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On Sacred Ground: Photographing Toward Conservation
The Great Marsh of New England is the subject of a new book

Dorothy Kerper Monnelly

boardwalk & canoes
Dorothy Kerper Monnelly

sand dune
Dorothy Kerper Monnelly

clouds and waves
Dorothy Kerper Monnelly

Dorothy Kerper Monnelly

trees and water
Dorothy Kerper Monnelly

boat in icy water
Dorothy Kerper Monnelly

snow on lake
Dorothy Kerper Monnelly

It's 5 a.m. Dorothy Kerper Monnelly, 70, finishes coffee in her Ipswich, Mass. kitchen. She grabs her large-format camera, film pack and tripod and piles them in a cart. She opens the door to leave. Morning air rushes in. Just feet from her kitchen table, Monnelly steps into nature's classroom. It's the Great Marsh of New England.

"I know this place. I have wonderful access," she says. "I am able to be in the marsh before it gets light out. I love working predawn. You get gorgeous light."

Some of the results: Sculpted landscapes with highlights of black and white; icing-like waterways glowing with white light; and dunes patterned with garnet-colored sand waves.

Her home of 30 years is surrounded by The Great Marsh, a collection of government-protected marshes, barrier islands, beaches, dunes, estuaries and tidal creeks that span more than 20,000 acres from Cape Ann in the north to the New Hampshire border. It is also home to endangered species, like the piping plover bird, and a nursery for marine life. The constellation-like landscape of the marsh has been an object of inspiration for years. Pulitzer Prize-winning author and former-resident John Updike loved sunbathing in the dunes. Weary, Tshirt-clad Harvard students come looking for an escape.

"It's never the same here," says Monnelly, a former Harvard grad and teacher. "The water at high tide continues to change where the horizon line is."

For her newly-published book, "Between Land and Sea: The Great Marsh," Monnelly drew upon her work documenting the marsh and its changes for more than six years. Her first foray into book publishing, the tome has already received rave reviews--Pulitzer Prize winners to assorted conservation groups have heralded its merits. With an essay on conservation by Smithsonian writer Doug Stewart, Monnelly wanted the book to be a comprehensive package of the marsh--part ecological, part beautiful photos, part Dorothy. "A lot of the book brought out who I am," she says. Like the marsh, she takes on life at an intuitive level.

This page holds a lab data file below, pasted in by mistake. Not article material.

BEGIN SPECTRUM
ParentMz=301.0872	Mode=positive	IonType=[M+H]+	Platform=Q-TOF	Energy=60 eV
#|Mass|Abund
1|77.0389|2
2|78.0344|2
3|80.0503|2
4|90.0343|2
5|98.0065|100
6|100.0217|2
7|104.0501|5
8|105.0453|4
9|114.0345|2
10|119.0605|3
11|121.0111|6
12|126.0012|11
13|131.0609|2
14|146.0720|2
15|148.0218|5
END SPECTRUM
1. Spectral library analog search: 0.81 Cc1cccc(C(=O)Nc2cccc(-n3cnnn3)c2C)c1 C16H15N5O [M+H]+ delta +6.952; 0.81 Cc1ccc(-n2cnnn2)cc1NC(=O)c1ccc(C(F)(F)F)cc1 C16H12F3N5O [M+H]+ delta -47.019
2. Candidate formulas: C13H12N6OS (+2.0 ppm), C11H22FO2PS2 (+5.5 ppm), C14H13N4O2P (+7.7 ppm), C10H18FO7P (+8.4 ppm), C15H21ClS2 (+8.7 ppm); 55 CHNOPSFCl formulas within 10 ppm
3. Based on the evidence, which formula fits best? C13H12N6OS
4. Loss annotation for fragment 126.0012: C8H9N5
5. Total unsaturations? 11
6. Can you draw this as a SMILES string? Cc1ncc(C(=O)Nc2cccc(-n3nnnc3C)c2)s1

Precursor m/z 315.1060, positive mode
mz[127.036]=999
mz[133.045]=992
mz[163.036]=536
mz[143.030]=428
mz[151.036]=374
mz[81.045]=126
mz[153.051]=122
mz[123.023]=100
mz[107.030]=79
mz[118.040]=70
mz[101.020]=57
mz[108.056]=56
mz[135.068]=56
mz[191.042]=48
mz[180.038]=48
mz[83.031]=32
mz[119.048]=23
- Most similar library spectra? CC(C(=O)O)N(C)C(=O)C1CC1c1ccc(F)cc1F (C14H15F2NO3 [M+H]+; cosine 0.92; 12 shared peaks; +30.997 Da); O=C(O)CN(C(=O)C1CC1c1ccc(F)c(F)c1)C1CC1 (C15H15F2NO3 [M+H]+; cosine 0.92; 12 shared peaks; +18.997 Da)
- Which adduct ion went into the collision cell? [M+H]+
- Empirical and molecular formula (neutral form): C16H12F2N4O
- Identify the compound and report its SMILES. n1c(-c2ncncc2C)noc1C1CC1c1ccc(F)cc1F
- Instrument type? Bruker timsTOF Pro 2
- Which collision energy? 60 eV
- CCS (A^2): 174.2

Her book focuses on the multilayered physical world that exists right in her backyard and how it translates into the layers of her life. "There are lots of layers in this community for me. I've lived in the same house where I brought my children up, I'm involved in the conservation efforts and I've become aware of the nuances of the environment here," she says.

According to her, an intimate knowledge of the place where you photograph makes all the difference. "You know the changes in the light, the seasons, the tides," she says, adding that this is why her book is so unique. Of all the places she's had the opportunity to capture-Big Sur, Yosemite, Mount Kilauea-this is the work that matters most because of her unimpeded access.

This particular week in April has been one of those times that access and opportunity make for perfect photos on the beach. Spring's fickleness summoned stormy weather as well as nicely packed sand.

"I've been whizzing along the beach with my new jogging cart full of 35 pounds of equipment. I love the impact the wind has on the water and sand and the interaction of the elements on the face of the landscape," she says.

Huge dunes with sands cascading down its face with swirls of red patterns are just one of the ecological miracles of this weather.

Although Monnelly is an environmentalist, she didn't set out to make a statement on rising sea levels or global warming with the book. Without the doom and gloom statistics, however, the book has evolved into a wake-up call celebrating a jewel as well as an ecosystem of critical importance.

Currently on a multi-city book tour, she recently added an educational PowerPoint to her talk. "People enjoy hearing about the book and talking about it," she says.

That's probably why Pulitzer Prize-winning Harvard professor Edward O. Wilson has called her "the Ansel Adams of the wetlands."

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